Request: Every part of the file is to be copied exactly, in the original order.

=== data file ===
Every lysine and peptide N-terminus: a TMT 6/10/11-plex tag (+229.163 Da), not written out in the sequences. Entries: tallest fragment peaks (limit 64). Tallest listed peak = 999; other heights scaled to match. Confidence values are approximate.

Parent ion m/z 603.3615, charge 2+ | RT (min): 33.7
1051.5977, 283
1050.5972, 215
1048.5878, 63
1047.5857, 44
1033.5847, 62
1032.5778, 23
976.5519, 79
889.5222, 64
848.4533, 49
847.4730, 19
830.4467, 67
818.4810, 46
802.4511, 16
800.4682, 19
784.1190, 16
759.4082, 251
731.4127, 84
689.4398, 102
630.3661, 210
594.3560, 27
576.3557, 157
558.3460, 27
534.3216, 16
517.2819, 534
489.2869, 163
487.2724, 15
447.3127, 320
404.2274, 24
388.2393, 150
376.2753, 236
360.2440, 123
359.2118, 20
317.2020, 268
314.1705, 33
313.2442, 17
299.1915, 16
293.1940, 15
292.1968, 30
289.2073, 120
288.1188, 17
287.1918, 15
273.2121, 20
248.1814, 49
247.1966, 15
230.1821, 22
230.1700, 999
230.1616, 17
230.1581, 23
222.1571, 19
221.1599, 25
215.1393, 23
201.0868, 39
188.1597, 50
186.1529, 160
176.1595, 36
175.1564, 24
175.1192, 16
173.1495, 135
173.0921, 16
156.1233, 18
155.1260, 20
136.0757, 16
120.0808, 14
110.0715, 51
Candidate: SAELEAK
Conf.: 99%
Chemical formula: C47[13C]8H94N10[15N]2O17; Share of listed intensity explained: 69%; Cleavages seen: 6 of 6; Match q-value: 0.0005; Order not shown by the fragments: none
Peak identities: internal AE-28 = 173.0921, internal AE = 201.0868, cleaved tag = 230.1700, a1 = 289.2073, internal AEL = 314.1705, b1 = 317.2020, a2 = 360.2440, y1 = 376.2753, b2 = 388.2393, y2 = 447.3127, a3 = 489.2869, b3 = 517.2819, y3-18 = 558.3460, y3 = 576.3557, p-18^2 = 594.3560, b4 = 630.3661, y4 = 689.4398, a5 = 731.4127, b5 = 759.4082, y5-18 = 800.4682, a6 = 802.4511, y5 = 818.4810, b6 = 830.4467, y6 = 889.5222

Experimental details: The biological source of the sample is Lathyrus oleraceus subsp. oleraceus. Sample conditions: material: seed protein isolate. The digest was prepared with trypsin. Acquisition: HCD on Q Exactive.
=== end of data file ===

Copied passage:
Every lysine and peptide N-terminus: a TMT 6/10/11-plex tag (+229.163 Da), not written out in the sequences. Entries: tallest fragment peaks (limit 64). Tallest listed peak = 999; other heights scaled to match. Confidence values are approximate.

Parent ion m/z 603.3615, charge 2+ | RT (min): 33.7
1051.5977, 283
1050.5972, 215
1048.5878, 63
1047.5857, 44
1033.5847, 62
1032.5778, 23
976.5519, 79
889.5222, 64
848.4533, 49
847.4730, 19
830.4467, 67
818.4810, 46
802.4511, 16
800.4682, 19
784.1190, 16
759.4082, 251
731.4127, 84
689.4398, 102
630.3661, 210
594.3560, 27
576.3557, 157
558.3460, 27
534.3216, 16
517.2819, 534
489.2869, 163
487.2724, 15
447.3127, 320
404.2274, 24
388.2393, 150
376.2753, 236
360.2440, 123
359.2118, 20
317.2020, 268
314.1705, 33
313.2442, 17
299.1915, 16
293.1940, 15
292.1968, 30
289.2073, 120
288.1188, 17
287.1918, 15
273.2121, 20
248.1814, 49
247.1966, 15
230.1821, 22
230.1700, 999
230.1616, 17
230.1581, 23
222.1571, 19
221.1599, 25
215.1393, 23
201.0868, 39
188.1597, 50
186.1529, 160
176.1595, 36
175.1564, 24
175.1192, 16
173.1495, 135
173.0921, 16
156.1233, 18
155.1260, 20
136.0757, 16
120.0808, 14
110.0715, 51
Candidate: SAELEAK
Conf.: 99%
Chemical formula: C47[13C]8H94N10[15N]2O17; Share of listed intensity explained: 69%; Cleavages seen: 6 of 6; Match q-value: 0.0005; Order not shown by the fragments: none
Peak identities: internal AE-28 = 173.0921, internal AE = 201.0868, cleaved tag = 230.1700, a1 = 289.2073, internal AEL = 314.1705, b1 = 317.2020, a2 = 360.2440, y1 = 376.2753, b2 = 388.2393, y2 = 447.3127, a3 = 489.2869, b3 = 517.2819, y3-18 = 558.3460, y3 = 576.3557, p-18^2 = 594.3560, b4 = 630.3661, y4 = 689.4398, a5 = 731.4127, b5 = 759.4082, y5-18 = 800.4682, a6 = 802.4511, y5 = 818.4810, b6 = 830.4467, y6 = 889.5222

Experimental details: The biological source of the sample is Lathyrus oleraceus subsp. oleraceus. Sample conditions: material: seed protein isolate. The digest was prepared with trypsin. Acquisition: HCD on Q Exactive.